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Shoppers can find a plethora of apps, trackers, and sensors that hold or capture almost every conceivable form of personal health information. If your business or nonprofit offers products like that or provides certain services to entities that do – and you aren’t subject to HIPAA – you may be covered by the FTC’s Health Breach Notification Rule (HBNR). The FTC has two new publications to help determine if the Rule applies to you and the steps you must take if there’s a breach. The FTC also unveiled another new resource to help you meet your compliance obligations.

Entities covered by the Health Breach Notification Rule must notify their customers, the FTC, and, in some cases, the media if there’s a breach of unsecured, individually identifiable health information. In September 2021, the Commission issued a Policy Statement clarifying that the Rule applies to makers of health apps, connected devices, and similar products. A breach under the HBNR includes both cybersecurity intrusions and instances of unauthorized access – for example, when sensitive health information is disclosed without the user’s authorization.

Looking for a sticky note-sized recap of what the Rule requires? Health Breach Notification Rule: The Basics For Business offers a quick introduction. If you need more detailed guidance, Complying With the FTC’s Health Breach Notification Rule addresses who’s covered, what triggers notification, and what to do if a breach occurs, including the who, when, how, and what of notification. In addition, you’ll find FAQs with answers to questions HBNR-covered organizations are asking.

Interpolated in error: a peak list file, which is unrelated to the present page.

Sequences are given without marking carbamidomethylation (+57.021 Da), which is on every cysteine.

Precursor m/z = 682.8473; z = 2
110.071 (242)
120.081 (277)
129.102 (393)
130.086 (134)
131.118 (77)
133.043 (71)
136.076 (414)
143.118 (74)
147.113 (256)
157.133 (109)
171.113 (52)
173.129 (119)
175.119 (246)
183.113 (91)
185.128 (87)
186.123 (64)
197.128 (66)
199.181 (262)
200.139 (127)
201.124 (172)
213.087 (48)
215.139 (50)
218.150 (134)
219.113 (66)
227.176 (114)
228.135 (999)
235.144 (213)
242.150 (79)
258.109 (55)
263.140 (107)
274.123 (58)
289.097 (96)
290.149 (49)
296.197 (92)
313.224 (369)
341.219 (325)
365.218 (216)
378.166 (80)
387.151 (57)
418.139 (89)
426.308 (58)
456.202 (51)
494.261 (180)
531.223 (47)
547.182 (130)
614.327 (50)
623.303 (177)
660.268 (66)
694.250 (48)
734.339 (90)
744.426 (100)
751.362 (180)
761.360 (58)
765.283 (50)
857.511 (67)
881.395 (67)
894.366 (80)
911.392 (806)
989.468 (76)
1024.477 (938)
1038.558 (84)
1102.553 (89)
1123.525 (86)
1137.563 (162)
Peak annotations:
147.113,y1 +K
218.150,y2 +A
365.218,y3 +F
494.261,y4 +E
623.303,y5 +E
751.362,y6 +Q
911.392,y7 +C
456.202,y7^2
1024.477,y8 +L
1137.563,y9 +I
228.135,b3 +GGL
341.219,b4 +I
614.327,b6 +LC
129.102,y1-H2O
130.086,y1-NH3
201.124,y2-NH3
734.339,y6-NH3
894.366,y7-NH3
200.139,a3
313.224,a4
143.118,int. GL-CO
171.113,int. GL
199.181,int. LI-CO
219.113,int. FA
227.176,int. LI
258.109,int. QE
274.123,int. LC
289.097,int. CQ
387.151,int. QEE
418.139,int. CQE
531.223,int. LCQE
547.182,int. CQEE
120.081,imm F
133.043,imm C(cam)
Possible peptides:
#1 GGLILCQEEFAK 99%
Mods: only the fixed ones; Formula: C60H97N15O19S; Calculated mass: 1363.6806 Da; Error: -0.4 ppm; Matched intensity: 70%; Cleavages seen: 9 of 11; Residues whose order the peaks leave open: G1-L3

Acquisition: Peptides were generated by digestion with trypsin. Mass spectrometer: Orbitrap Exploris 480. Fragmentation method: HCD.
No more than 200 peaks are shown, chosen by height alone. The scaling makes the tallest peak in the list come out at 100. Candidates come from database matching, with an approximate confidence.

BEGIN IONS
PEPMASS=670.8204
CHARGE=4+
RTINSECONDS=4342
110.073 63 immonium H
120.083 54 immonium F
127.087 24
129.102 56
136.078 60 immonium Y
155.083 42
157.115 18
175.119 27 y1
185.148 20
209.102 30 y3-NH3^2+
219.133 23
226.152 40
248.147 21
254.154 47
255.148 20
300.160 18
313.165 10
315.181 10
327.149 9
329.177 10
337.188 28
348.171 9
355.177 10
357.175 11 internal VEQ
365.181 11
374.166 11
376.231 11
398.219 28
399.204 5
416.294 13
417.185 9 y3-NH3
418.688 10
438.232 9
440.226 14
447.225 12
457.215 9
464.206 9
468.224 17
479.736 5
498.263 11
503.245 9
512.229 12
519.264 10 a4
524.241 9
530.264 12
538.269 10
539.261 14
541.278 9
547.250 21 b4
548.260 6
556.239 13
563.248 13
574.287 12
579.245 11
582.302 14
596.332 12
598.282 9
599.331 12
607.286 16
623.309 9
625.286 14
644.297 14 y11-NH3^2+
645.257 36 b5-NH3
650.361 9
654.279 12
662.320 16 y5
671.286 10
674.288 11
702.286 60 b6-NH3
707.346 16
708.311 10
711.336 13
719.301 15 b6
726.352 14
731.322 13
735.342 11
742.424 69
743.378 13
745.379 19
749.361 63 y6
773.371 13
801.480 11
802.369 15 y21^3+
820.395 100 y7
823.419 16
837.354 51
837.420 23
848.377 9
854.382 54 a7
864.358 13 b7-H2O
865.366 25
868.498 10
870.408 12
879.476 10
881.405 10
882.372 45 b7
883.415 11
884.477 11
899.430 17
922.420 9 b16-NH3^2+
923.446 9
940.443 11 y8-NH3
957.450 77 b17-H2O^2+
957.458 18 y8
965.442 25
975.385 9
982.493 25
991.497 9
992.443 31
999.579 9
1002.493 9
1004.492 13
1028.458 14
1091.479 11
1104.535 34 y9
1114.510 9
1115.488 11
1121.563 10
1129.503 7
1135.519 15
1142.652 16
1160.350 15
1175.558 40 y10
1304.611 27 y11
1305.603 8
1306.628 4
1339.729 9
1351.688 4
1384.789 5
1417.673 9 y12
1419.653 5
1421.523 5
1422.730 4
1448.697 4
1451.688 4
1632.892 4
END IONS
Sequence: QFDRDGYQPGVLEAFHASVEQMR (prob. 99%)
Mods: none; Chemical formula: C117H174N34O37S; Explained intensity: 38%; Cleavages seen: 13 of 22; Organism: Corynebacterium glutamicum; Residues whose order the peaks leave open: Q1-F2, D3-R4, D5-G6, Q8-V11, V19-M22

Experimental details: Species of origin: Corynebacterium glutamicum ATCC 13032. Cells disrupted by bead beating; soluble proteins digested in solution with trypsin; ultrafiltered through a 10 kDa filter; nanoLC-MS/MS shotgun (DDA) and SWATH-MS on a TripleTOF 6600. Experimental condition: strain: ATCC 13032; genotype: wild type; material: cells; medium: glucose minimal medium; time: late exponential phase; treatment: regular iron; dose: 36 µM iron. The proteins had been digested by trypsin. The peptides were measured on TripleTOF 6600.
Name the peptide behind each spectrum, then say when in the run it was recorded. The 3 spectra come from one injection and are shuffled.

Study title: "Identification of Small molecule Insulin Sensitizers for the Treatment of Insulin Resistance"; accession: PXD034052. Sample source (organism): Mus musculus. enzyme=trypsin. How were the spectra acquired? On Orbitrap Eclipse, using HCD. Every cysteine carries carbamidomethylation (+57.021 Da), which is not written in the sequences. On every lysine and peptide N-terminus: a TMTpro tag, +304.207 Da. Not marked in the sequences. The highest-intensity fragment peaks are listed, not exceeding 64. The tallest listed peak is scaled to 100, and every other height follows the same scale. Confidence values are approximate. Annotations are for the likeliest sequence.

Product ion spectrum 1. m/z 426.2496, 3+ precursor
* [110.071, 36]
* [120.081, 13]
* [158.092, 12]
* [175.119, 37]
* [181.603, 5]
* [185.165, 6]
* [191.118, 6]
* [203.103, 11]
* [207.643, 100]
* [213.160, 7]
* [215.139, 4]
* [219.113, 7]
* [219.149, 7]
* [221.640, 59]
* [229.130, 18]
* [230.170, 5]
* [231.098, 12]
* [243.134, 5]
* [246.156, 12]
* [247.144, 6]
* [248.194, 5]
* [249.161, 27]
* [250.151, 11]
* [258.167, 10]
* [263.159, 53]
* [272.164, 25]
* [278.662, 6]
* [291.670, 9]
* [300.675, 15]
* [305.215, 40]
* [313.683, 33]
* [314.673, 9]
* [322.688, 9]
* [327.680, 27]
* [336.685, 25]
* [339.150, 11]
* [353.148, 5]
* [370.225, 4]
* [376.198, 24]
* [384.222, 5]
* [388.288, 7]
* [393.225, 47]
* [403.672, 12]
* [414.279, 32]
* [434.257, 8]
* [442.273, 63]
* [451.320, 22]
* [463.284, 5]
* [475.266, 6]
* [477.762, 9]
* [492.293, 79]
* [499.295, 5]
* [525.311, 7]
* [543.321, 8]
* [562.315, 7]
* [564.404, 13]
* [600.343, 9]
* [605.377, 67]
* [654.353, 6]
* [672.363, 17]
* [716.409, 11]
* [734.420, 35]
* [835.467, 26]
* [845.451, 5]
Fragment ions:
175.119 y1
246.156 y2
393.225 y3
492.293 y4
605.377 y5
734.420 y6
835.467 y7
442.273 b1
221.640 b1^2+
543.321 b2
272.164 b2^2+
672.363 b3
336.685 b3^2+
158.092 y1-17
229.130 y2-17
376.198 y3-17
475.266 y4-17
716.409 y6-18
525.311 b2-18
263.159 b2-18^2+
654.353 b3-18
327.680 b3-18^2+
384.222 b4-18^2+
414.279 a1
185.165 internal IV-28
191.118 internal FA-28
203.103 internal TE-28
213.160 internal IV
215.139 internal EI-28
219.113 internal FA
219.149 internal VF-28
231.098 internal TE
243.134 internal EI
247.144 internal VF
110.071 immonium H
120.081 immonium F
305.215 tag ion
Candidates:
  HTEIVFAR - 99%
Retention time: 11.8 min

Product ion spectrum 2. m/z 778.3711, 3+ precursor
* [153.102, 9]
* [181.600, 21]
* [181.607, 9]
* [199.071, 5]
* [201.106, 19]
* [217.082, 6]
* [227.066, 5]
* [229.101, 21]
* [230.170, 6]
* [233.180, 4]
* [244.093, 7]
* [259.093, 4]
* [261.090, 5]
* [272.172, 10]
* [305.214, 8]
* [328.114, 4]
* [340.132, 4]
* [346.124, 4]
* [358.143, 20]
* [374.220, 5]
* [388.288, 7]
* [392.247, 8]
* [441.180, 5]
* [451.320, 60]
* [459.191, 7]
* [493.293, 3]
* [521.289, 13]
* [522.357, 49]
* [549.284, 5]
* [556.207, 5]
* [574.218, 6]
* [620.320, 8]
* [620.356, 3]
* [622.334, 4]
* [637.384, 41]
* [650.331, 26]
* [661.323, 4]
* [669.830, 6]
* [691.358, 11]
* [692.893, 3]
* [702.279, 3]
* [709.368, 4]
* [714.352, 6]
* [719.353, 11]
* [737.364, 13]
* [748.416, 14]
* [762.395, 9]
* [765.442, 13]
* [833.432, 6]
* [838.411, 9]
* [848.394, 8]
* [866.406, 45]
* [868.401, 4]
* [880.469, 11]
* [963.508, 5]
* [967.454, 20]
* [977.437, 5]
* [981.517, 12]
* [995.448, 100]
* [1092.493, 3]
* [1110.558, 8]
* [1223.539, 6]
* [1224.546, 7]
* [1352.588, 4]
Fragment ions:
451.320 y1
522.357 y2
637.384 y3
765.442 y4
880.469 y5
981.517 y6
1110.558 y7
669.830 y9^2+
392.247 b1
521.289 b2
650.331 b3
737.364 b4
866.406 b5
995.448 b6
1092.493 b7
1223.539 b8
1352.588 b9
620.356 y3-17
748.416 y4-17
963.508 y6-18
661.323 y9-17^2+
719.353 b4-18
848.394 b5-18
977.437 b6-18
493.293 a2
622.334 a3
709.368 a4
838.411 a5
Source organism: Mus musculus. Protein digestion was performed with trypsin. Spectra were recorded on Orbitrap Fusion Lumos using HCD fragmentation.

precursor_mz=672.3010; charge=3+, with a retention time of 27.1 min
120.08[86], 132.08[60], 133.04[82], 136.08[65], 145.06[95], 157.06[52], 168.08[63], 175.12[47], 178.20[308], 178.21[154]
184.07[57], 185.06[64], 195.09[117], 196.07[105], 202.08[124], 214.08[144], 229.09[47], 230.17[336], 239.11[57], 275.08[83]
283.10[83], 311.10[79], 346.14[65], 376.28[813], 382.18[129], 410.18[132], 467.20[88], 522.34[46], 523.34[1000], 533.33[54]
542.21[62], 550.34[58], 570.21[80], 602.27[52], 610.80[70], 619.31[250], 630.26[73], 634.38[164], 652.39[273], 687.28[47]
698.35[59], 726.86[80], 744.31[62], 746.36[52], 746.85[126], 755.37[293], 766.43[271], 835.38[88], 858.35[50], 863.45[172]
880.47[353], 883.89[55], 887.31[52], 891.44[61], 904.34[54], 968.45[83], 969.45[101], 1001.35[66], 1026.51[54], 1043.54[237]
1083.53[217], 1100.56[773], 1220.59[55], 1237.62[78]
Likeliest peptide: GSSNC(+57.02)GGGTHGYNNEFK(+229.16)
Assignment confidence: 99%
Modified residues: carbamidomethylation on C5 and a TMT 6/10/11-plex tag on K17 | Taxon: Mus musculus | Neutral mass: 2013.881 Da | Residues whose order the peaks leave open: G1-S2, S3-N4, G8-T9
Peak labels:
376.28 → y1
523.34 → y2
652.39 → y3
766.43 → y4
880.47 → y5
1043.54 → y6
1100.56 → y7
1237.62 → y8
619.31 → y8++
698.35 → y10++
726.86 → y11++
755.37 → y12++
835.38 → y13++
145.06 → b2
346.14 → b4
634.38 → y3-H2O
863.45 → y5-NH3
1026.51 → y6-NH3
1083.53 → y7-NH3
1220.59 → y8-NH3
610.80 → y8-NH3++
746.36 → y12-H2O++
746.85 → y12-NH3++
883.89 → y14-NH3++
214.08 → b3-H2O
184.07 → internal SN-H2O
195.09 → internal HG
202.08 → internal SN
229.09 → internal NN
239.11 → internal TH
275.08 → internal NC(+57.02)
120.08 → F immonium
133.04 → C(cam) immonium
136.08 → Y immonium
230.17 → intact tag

Even if a business isn’t covered by the Health Breach Notification Rule, the FTC has used Section 5’s prohibition on deceptive and unfair practices to challenge illegal conduct related to the use of consumers’ health information. Of course, prevention is the best medicine, so we’ve created a new Health Privacy page where you’ll find cases, blog posts, and other materials to help companies – especially small businesses – honor established legal standards. The page includes a can’t-miss-it link that entities covered by the Rule can use to report breaches of health information.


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